Interesante descubrimiento de este nuevo berrie llamado la Fruta Milagrosa (Synsepalum dulcificum)por su poder para cambiar el sabor de las comidas. Esta fruta descubierta en Africa actúa sobre las papilas gustativas alterando el sabor de las comidas hacia comidas mas dulces y comienza a ser usado por numerosos chefs pagándose hasta USD1,8 por fruta.
Miracle fruit′ berry turns sour to sweet by altering taste buds. At a party in Arlington, Va. one recent Friday, Jacob Grier stood on a chair, pulled out a plastic bag full of small berries, and invited everyone to eat one apiece. "Make sure it coats your tongue," he said.Grier's guests were about to go under the influence of miracle fruit, a slightly tart West African berry with a strange property: For about an hour after you eat it, everything sour tastes sweet.Within minutes of consuming the berries, guests were devouring lime wedges as if they were candy.
Straight lemon juice went down like lemonade, and goat cheese tasted as if it was "covered in powdered sugar," said one astonished partygoer. A rich stout beer seemed "like a milkshake," said another.After languishing in obscurity since the 1970s, miracle fruit, or Synsepalum dulcificum, is enjoying a small renaissance. In-the-know food lovers from Hawaii to Finland are seeking out the berry as a culinary curiosity. In Japan, it's freeze-dried and canned or sold in tablets. Some restaurants there have featured it as an avant-garde dessert, including at Tokyo's Mandarin Oriental hotel. So has the Four Seasons Resort in Palm Beach, Fla., where two miracle-fruit shrubs are planted in the hotel's garden.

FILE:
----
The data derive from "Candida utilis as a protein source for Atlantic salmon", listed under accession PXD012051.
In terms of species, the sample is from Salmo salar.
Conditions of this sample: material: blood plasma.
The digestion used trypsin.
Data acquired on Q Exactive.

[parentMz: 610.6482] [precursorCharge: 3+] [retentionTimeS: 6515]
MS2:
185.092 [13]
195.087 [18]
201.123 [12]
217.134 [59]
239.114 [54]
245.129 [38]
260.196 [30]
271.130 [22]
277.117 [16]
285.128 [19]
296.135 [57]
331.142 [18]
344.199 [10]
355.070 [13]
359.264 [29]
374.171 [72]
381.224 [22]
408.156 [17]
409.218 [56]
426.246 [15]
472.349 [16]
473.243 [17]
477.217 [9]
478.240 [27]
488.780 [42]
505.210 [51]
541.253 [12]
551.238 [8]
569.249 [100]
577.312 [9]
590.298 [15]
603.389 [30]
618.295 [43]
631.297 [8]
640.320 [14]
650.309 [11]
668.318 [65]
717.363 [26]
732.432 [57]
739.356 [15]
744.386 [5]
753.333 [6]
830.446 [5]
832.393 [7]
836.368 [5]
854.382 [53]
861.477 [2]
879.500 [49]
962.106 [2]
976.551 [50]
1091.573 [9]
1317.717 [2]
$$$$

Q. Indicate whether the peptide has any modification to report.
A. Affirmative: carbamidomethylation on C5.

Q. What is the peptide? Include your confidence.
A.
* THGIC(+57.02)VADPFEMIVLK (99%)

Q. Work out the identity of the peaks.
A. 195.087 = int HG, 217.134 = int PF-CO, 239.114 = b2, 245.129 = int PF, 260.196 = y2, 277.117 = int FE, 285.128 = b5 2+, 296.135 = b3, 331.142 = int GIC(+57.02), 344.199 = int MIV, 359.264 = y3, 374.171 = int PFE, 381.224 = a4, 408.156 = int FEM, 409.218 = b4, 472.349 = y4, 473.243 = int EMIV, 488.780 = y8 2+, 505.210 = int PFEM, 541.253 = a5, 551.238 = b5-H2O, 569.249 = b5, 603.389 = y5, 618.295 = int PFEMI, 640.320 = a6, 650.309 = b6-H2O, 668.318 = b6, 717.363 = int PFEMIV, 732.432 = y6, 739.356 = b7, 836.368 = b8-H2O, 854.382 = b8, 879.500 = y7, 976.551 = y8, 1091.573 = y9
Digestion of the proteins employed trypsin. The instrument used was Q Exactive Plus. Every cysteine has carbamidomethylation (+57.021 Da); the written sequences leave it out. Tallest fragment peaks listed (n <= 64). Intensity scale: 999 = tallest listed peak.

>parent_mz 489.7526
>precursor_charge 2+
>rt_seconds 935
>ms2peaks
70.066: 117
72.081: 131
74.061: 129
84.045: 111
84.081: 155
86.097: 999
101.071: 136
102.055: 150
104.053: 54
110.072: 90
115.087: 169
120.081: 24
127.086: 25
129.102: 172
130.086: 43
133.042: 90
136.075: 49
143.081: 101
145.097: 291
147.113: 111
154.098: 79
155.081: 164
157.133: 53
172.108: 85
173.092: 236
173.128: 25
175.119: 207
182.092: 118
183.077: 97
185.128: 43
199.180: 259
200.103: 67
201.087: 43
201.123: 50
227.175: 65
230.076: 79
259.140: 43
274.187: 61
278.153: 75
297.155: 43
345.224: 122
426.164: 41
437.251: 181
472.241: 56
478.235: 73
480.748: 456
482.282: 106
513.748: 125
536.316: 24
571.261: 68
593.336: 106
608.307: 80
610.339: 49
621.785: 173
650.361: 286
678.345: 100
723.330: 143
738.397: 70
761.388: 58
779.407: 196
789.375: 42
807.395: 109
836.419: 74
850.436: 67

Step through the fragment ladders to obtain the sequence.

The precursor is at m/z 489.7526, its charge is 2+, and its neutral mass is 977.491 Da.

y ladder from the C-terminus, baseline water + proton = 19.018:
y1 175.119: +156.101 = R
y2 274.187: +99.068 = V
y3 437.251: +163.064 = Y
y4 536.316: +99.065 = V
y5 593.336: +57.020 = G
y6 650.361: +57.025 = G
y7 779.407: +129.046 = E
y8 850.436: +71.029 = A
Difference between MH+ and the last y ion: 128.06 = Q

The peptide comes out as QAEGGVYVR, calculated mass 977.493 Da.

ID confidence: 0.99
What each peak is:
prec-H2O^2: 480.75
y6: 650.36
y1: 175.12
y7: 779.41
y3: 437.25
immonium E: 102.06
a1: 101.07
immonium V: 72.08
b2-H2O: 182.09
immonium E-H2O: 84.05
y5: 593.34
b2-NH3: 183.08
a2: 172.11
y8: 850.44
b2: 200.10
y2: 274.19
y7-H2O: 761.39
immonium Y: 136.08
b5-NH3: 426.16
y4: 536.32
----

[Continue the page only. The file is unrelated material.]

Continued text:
Growers like Curtis Mozie of Fort Lauderdale, Fla., are racing to keep up with the recent demand. The 63-year-old retired postman has cultivated the slow-growing shrub for a decade, and now says he has hundreds of them at a nursery near his home.Most of the small number of U.S. growers sell cuttings or seeds for chefs or other aficionados to grow their own plants, rather than shipping the highly perishable berries.
After a food lovers' blog called EatFoo, to which Grier contributes, began spreading word in February about Mozie's product, he raised his prices to $1.80 from $1 per fruit.
He ships them overnight, because the red berry - about the size of a grape with a large pit - turns brown and unappetizing within a day or so after it's picked.Scientists say a protein in the fruit works by binding to taste buds and altering the tongue's so-called sweet receptors to activate when sour foods are eaten. A French explorer known as the Chevalier des Marchais first encountered the effects in 1725 somewhere in West Africa, says Adam Gollner, who is writing a book about miracle fruit. The chevalier saw villagers eat the berry before consuming gruel and palm wine, so he gave it a try himself.In 1852, a British surgeon described the fruit in a pharmaceutical journal as a "miraculous" berry.
In the early 20th century, a renowned botanist for the U.S. Department of Agriculture, David Fairchild, was the first person to bring miracle fruit from Africa to the U.S., says Linda Bartoshuk, a professor at the Center for Smell and Taste at the University of Florida.In the 1990s, researchers tried unsuccessfully to alter tobacco plants, yeasts and even E. coli bacteria to produce the same protein, which is one of seven known to have a sweetening effect, but the only one that turns sour to sweet.
Last year, a team of scientists led by Hiroshi Ezura, a professor at Tsukuba University near Tokyo, said they finally succeeded - with lettuce. In a scientific report published in Federation of European Biochemical Societies Letters, the researchers wrote that two grams produce roughly the same effect as one miracle fruit. Ezura, who is collaborating with Inplanta Innovations Inc., a Japanese biotech company, says his team next hopes to develop a genetically modified tomato, possibly for commercial use as a low-calorie sweetener or as an additive for foods targeting diabetics, since it removes the need for sugar.Several miracle-fruit growers in Florida also say cancer patients occasionally seek out the fruit because it reportedly alleviates a metallic taste in the mouth that is one side-effect of chemotherapy. Paul Sherman, 27, who works at a nonprofit group that studies campaign finance, followed his miracle fruit with strawberries and found them "like strawberry-flavored candy ... almost too sweet." It was, he concluded, "the strangest gustatory experience I have ever had in my life."